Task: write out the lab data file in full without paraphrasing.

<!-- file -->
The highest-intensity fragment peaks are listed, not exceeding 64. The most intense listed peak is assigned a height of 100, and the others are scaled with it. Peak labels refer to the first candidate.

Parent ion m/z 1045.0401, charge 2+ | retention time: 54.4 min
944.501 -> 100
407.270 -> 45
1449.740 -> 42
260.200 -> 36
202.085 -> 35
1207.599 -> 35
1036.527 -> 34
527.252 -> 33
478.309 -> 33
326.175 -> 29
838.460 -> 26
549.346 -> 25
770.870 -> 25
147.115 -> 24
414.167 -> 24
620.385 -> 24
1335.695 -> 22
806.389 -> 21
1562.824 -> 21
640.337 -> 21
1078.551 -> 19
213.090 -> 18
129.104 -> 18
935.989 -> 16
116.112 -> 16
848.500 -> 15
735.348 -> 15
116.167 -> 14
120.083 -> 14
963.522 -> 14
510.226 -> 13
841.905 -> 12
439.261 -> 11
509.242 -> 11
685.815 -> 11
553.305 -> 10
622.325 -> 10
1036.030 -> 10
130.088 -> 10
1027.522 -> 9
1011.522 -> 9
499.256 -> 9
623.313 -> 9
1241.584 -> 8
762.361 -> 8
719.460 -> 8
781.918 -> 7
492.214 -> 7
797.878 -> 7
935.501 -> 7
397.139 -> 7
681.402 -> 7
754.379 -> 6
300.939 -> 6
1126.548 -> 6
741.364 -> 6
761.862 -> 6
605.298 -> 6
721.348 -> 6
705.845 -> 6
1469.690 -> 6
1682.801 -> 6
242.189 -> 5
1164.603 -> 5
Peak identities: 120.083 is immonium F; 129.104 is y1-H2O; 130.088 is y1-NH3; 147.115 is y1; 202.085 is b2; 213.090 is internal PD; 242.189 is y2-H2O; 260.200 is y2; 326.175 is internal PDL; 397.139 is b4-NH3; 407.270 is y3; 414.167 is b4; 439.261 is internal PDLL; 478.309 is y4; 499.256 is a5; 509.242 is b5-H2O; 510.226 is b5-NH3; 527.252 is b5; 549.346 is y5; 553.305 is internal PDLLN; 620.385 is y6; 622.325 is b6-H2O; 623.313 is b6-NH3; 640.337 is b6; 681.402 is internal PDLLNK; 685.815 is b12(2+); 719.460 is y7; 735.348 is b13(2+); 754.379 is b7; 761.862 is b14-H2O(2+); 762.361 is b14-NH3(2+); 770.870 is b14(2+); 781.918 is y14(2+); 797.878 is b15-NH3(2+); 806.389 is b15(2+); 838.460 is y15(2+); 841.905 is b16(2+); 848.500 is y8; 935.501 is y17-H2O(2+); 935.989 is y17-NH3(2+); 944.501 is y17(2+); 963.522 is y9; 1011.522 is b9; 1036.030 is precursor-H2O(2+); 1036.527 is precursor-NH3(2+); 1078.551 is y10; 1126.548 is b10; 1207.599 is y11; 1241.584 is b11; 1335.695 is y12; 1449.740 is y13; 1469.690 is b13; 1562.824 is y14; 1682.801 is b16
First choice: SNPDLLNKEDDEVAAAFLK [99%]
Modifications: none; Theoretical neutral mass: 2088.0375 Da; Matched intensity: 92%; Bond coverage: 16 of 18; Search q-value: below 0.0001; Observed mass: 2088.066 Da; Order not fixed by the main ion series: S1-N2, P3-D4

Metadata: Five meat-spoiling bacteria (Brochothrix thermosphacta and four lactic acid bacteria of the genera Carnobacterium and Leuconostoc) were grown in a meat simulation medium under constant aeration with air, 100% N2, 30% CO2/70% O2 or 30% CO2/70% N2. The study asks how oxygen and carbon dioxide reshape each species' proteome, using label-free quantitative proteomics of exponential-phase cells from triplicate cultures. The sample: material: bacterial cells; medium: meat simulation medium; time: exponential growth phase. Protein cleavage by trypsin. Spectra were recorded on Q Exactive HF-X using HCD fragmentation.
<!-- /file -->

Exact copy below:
The highest-intensity fragment peaks are listed, not exceeding 64. The most intense listed peak is assigned a height of 100, and the others are scaled with it. Peak labels refer to the first candidate.

Parent ion m/z 1045.0401, charge 2+ | retention time: 54.4 min
944.501 -> 100
407.270 -> 45
1449.740 -> 42
260.200 -> 36
202.085 -> 35
1207.599 -> 35
1036.527 -> 34
527.252 -> 33
478.309 -> 33
326.175 -> 29
838.460 -> 26
549.346 -> 25
770.870 -> 25
147.115 -> 24
414.167 -> 24
620.385 -> 24
1335.695 -> 22
806.389 -> 21
1562.824 -> 21
640.337 -> 21
1078.551 -> 19
213.090 -> 18
129.104 -> 18
935.989 -> 16
116.112 -> 16
848.500 -> 15
735.348 -> 15
116.167 -> 14
120.083 -> 14
963.522 -> 14
510.226 -> 13
841.905 -> 12
439.261 -> 11
509.242 -> 11
685.815 -> 11
553.305 -> 10
622.325 -> 10
1036.030 -> 10
130.088 -> 10
1027.522 -> 9
1011.522 -> 9
499.256 -> 9
623.313 -> 9
1241.584 -> 8
762.361 -> 8
719.460 -> 8
781.918 -> 7
492.214 -> 7
797.878 -> 7
935.501 -> 7
397.139 -> 7
681.402 -> 7
754.379 -> 6
300.939 -> 6
1126.548 -> 6
741.364 -> 6
761.862 -> 6
605.298 -> 6
721.348 -> 6
705.845 -> 6
1469.690 -> 6
1682.801 -> 6
242.189 -> 5
1164.603 -> 5
Peak identities: 120.083 is immonium F; 129.104 is y1-H2O; 130.088 is y1-NH3; 147.115 is y1; 202.085 is b2; 213.090 is internal PD; 242.189 is y2-H2O; 260.200 is y2; 326.175 is internal PDL; 397.139 is b4-NH3; 407.270 is y3; 414.167 is b4; 439.261 is internal PDLL; 478.309 is y4; 499.256 is a5; 509.242 is b5-H2O; 510.226 is b5-NH3; 527.252 is b5; 549.346 is y5; 553.305 is internal PDLLN; 620.385 is y6; 622.325 is b6-H2O; 623.313 is b6-NH3; 640.337 is b6; 681.402 is internal PDLLNK; 685.815 is b12(2+); 719.460 is y7; 735.348 is b13(2+); 754.379 is b7; 761.862 is b14-H2O(2+); 762.361 is b14-NH3(2+); 770.870 is b14(2+); 781.918 is y14(2+); 797.878 is b15-NH3(2+); 806.389 is b15(2+); 838.460 is y15(2+); 841.905 is b16(2+); 848.500 is y8; 935.501 is y17-H2O(2+); 935.989 is y17-NH3(2+); 944.501 is y17(2+); 963.522 is y9; 1011.522 is b9; 1036.030 is precursor-H2O(2+); 1036.527 is precursor-NH3(2+); 1078.551 is y10; 1126.548 is b10; 1207.599 is y11; 1241.584 is b11; 1335.695 is y12; 1449.740 is y13; 1469.690 is b13; 1562.824 is y14; 1682.801 is b16
First choice: SNPDLLNKEDDEVAAAFLK [99%]
Modifications: none; Theoretical neutral mass: 2088.0375 Da; Matched intensity: 92%; Bond coverage: 16 of 18; Search q-value: below 0.0001; Observed mass: 2088.066 Da; Order not fixed by the main ion series: S1-N2, P3-D4

Metadata: Five meat-spoiling bacteria (Brochothrix thermosphacta and four lactic acid bacteria of the genera Carnobacterium and Leuconostoc) were grown in a meat simulation medium under constant aeration with air, 100% N2, 30% CO2/70% O2 or 30% CO2/70% N2. The study asks how oxygen and carbon dioxide reshape each species' proteome, using label-free quantitative proteomics of exponential-phase cells from triplicate cultures. The sample: material: bacterial cells; medium: meat simulation medium; time: exponential growth phase. Protein cleavage by trypsin. Spectra were recorded on Q Exactive HF-X using HCD fragmentation.